the owl thinks

Not so long ago I did a short (online course) called Literature and Mental Health : reading for well being. It was run by Warwick University (UK) under the Future Learn umbrella.

This owl is a bookworm. Reading is one thing I do for me – it’s a thing of pleasure (and learning) of extending my horizons and sometimes pure escapism. I honestly don’t know what book is my all time favourite – or even which book has influenced me the most and that’s ok – I’m still learning.

Sometimes one of my darkest thoughts is losing my eyesight. I can’t imagine not being able to read. One of the awful things of early onset Alzheimers – for example – is recognising you are losing the ability to make sense of words -written or spoken – and for me that would honestly be akin to a living hell. I think I would also lose the will to live. I could so identify and sympathise with the main character in Still Alice (which incidentally is so very different from the film as you see and feel the progression of the dis-ease as Alice) – but I digress.

Right now this owl is thinking of two – not unconnected – things.

The first was prompted by this article entitled 10 great things when you set boundaries. It lists the benefits of setting boundaries as follows:

You’re more self-aware.
You become a better friend and partner.
You take better care of yourself.
You’re less stressed.
You’re a better communicator.
You start trusting people more.
You’re less angry.
You learn how to say “no.”
You end up doing things you actually want to do.
You become a more understanding person.

What I liked most about the article though was its byline –

“It’s not selfish to prioritize yourself.”

This seems to be a particularly difficult thing for women of my generation to grasp. That might be because – in  English – the word selfish has such negative connotations. It is often understood as ” being a person lacking consideration for others; concerned chiefly with one’s own personal profit or pleasure.” whereas in the context of self-care, prioritising oneself can – I think – be very much about becoming a blessing to others precisely because you allow yourself (your needs, desires) to be part of the equation too.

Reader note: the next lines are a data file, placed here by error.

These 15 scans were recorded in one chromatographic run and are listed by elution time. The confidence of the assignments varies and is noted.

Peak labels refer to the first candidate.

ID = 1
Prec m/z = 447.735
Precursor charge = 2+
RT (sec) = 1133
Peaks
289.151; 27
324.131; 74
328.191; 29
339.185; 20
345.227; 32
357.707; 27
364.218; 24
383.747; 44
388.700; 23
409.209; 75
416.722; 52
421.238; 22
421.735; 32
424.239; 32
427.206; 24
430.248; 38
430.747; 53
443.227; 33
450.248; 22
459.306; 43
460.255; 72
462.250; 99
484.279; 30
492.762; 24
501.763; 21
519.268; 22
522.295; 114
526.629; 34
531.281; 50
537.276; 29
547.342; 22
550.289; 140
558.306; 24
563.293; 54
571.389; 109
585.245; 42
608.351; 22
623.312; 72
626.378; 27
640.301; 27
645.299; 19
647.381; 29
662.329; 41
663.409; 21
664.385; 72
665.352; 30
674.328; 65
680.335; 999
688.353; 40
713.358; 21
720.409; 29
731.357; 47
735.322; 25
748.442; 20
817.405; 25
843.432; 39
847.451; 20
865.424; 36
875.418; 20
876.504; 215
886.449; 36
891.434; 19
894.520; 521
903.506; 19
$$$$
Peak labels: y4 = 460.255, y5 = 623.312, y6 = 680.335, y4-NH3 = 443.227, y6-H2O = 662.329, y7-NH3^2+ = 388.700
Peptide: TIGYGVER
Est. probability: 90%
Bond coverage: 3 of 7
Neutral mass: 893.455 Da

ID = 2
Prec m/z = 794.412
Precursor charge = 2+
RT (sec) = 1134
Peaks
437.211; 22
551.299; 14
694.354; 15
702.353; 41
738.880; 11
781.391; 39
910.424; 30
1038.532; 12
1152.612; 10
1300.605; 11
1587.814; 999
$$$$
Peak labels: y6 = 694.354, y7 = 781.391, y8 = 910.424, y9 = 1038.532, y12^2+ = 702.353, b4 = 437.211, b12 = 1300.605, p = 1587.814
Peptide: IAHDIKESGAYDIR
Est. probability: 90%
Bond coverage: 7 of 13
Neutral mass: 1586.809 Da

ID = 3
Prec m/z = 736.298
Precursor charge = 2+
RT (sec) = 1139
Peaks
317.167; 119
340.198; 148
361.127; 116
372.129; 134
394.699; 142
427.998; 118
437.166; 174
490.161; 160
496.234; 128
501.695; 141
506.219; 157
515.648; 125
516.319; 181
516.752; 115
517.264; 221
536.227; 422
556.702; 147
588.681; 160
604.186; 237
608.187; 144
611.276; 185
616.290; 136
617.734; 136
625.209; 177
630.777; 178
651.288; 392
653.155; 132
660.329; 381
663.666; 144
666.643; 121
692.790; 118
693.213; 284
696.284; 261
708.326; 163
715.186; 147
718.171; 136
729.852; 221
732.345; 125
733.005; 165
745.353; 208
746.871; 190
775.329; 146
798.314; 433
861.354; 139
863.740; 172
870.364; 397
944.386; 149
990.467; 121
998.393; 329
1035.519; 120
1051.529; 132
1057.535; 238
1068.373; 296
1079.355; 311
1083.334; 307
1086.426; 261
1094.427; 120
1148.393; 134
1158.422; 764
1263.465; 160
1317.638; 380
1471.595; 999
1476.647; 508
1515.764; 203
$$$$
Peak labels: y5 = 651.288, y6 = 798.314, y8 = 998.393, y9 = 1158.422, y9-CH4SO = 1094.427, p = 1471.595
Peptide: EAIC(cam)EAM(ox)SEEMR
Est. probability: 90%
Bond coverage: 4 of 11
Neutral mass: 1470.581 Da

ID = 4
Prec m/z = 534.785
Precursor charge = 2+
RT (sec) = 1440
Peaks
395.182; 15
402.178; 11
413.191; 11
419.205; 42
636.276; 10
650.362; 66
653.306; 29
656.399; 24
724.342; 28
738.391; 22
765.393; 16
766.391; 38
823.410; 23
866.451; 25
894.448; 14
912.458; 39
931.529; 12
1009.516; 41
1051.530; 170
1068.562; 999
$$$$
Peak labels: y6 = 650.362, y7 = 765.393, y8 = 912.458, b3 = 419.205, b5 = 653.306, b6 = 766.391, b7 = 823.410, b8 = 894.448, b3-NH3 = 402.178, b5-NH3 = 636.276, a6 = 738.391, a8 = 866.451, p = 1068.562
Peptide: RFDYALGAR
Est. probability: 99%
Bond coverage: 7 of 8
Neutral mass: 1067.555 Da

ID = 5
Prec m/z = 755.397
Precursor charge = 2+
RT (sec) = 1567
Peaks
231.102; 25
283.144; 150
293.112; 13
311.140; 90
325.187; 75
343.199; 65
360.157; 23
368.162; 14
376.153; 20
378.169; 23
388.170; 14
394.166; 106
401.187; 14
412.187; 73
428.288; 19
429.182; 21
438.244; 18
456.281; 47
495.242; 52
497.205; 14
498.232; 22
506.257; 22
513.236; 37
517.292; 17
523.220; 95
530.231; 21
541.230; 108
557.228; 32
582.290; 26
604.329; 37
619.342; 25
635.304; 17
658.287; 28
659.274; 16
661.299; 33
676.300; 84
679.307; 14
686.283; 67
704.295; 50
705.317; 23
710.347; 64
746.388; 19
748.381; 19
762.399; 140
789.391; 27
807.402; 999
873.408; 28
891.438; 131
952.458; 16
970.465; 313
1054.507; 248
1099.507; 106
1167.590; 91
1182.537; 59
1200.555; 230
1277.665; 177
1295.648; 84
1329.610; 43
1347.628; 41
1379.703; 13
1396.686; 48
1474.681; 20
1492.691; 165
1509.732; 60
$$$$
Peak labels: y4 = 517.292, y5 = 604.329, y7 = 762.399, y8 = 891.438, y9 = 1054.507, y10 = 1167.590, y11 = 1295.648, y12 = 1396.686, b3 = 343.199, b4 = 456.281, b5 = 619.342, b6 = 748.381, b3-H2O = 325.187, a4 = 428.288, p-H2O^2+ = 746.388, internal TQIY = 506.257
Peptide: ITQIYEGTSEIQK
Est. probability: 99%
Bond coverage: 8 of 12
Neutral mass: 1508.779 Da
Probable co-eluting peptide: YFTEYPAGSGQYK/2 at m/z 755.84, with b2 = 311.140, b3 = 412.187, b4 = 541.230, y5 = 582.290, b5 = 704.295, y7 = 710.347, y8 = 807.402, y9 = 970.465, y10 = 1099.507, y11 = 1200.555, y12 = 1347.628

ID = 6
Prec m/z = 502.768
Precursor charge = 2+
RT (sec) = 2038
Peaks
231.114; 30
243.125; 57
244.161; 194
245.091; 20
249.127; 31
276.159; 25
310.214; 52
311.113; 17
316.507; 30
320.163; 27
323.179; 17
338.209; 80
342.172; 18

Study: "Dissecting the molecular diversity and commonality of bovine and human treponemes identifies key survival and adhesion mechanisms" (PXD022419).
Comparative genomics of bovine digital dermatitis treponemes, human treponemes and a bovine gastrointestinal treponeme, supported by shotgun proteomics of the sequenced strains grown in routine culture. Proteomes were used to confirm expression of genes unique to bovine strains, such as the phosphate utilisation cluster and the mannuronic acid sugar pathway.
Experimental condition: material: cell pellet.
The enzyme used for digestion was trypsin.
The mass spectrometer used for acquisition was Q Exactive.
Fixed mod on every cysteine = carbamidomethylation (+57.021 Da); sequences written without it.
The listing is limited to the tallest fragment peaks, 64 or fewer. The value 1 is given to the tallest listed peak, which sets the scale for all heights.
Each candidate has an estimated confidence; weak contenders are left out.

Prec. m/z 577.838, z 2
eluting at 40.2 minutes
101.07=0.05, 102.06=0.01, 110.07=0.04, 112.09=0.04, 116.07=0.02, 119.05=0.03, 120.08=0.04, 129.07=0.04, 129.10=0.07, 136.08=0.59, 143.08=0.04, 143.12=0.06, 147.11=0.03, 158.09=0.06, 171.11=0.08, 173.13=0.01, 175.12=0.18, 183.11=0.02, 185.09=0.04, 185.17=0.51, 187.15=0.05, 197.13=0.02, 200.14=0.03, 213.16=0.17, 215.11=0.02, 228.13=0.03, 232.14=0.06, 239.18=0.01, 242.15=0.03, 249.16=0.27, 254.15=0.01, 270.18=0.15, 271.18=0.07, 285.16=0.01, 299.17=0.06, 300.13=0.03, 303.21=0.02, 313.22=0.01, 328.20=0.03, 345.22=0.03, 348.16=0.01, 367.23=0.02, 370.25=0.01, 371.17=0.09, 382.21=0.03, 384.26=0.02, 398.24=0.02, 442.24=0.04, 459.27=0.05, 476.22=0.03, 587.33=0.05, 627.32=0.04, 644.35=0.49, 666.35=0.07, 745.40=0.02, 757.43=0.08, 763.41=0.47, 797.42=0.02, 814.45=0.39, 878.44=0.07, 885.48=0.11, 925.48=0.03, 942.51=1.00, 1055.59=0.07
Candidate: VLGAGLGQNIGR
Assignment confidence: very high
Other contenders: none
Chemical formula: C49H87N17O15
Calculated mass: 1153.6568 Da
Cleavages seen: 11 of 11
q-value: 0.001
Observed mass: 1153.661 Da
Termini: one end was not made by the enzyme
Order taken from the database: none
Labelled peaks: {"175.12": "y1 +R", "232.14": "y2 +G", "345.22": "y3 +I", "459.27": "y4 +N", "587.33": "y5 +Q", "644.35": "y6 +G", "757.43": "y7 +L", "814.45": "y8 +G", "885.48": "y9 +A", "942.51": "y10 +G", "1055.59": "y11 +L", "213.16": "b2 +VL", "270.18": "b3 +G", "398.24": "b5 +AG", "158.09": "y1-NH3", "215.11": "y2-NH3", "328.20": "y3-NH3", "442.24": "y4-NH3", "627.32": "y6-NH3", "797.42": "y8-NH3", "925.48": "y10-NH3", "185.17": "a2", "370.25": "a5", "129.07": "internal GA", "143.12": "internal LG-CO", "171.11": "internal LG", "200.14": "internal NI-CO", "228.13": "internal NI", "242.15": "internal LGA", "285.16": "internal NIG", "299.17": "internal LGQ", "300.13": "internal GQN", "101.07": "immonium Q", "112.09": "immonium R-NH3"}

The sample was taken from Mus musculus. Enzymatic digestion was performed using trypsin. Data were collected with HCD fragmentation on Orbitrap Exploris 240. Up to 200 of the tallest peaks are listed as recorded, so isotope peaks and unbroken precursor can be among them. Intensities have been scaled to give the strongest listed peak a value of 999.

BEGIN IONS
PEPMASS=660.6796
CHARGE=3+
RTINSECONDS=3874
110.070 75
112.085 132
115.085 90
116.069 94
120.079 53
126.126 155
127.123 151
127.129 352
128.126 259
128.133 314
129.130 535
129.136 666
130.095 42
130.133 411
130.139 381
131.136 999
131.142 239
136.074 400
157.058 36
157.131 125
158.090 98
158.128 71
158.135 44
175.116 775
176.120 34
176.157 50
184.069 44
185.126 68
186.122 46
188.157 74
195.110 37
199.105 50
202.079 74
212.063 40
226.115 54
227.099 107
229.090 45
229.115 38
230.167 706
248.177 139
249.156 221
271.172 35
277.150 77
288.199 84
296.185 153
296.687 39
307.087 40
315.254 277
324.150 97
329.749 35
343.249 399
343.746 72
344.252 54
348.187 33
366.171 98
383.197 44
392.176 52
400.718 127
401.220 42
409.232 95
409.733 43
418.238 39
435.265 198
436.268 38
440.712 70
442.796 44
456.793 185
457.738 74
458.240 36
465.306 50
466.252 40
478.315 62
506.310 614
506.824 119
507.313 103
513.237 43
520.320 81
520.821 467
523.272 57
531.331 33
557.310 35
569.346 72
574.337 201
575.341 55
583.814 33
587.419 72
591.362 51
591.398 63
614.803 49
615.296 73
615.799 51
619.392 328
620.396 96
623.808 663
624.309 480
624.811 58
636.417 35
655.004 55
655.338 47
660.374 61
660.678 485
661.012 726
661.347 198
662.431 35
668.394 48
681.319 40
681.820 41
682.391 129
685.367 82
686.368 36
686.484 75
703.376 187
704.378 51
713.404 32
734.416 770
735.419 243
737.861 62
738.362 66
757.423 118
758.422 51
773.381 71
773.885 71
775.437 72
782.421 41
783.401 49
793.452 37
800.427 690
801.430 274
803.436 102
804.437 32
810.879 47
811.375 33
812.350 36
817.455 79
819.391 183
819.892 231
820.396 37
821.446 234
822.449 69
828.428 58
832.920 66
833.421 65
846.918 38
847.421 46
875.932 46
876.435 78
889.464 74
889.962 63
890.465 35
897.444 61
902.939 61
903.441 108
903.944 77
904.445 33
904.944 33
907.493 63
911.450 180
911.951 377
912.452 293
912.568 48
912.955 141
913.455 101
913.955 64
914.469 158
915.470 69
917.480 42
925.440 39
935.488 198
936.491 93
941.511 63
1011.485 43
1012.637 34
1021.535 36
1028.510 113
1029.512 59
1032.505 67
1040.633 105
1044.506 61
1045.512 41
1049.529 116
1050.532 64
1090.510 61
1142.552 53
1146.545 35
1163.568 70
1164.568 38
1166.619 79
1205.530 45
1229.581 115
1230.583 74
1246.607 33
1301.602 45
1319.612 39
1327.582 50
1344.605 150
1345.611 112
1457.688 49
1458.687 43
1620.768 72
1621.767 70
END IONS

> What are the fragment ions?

The second was prompted by a novel I’m reading called The Widow’s Tale (by Mick Jackson- interesting a male author writing about how a woman feels and reacts).  The main character (unnamed throughout the book) makes an observation

You hear about those couples who retire to the country, and how hubby does all the driving – how, in fact, she doesn’t drive at all. Then, three or four months into their new rural life, when they’ve barely started the redecorating, he has a heart attack. And suddenly she’s in the middle of no-where, doesn’t know anyone, and there’s only one bus into town every second Wednesday …

She (the character) goes onto comment

You can either read it as a cautionary tale against moving out to the sticks (the countryside!) when you’re in your sixties or becoming too dependent on one’s spouse.

(emphasis mine!)

She warns that the latter can actually creep up on you, and in my own observation I think that’s so very true (both for men and women). Being a couple does mean sharing a life – and that in turn must mean (I think) in sharing and delegating responsiblities. The rub is that if we delegate too well, we can become incompetent in areas that were once our strengths. If I never read the map and always take the wheel – for example (which would be my preference) my map reading skills become really rusty, and when I’m driving alone what happens then, I wonder.

Looking back at the first list – in the light of the second – one of the things I might need to learn to say ‘no’ to is indeed the pattern of a partner (or friend) and my self always taking a particular role. Self care might require our self awareness of the dangers in not mixing things up a little.

With that in mind this owl rolled up her sleeves and washed the car yesterday :)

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2 Responses to the owl thinks

  1. Interesting my owl friend, I have always washed cars and cut grass as well as other things, in the end I wondered who was relaint upon whom, that said I am learning to develop more healthy boundaries, perhaps doing everything was indicative of that!

  2. Lorna says:

    The washing the car was a bit flippant I admit …but I do recognise I’ve been passively accepting of roles given or assumed and need to ensure that I – like the character in the novel – remain competent in many tasks that would be all too easy to abdicate completely. It really does happen quite innocently (playing to ones strengths and gifts and preferences) but actually insidiously can end up as disempowerment!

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